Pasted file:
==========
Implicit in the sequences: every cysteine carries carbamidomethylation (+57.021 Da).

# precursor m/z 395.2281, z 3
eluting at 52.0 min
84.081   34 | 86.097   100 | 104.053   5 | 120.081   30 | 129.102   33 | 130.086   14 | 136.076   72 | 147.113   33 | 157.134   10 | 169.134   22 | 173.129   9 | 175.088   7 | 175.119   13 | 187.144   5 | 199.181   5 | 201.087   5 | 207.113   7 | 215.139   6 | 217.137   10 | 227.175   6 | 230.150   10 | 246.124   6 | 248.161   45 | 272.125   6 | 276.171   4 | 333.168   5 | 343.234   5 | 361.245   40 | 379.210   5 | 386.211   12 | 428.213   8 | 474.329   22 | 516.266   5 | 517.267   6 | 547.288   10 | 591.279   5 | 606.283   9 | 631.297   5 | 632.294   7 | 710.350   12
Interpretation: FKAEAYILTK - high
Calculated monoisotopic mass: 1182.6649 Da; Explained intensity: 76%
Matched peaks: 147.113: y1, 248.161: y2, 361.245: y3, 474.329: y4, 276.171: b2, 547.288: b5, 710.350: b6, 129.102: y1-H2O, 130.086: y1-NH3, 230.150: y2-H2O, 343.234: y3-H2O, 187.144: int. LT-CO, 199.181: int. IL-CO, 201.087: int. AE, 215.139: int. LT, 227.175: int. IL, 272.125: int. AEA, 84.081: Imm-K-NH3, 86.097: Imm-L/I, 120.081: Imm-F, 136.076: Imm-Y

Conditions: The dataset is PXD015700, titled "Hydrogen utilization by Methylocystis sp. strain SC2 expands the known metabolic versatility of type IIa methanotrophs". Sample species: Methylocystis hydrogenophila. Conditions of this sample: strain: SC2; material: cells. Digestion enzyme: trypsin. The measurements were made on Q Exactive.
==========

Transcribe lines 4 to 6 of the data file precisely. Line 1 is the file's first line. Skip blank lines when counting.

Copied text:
84.081   34 | 86.097   100 | 104.053   5 | 120.081   30 | 129.102   33 | 130.086   14 | 136.076   72 | 147.113   33 | 157.134   10 | 169.134   22 | 173.129   9 | 175.088   7 | 175.119   13 | 187.144   5 | 199.181   5 | 201.087   5 | 207.113   7 | 215.139   6 | 217.137   10 | 227.175   6 | 230.150   10 | 246.124   6 | 248.161   45 | 272.125   6 | 276.171   4 | 333.168   5 | 343.234   5 | 361.245   40 | 379.210   5 | 386.211   12 | 428.213   8 | 474.329   22 | 516.266   5 | 517.267   6 | 547.288   10 | 591.279   5 | 606.283   9 | 631.297   5 | 632.294   7 | 710.350   12
Interpretation: FKAEAYILTK - high
Calculated monoisotopic mass: 1182.6649 Da; Explained intensity: 76%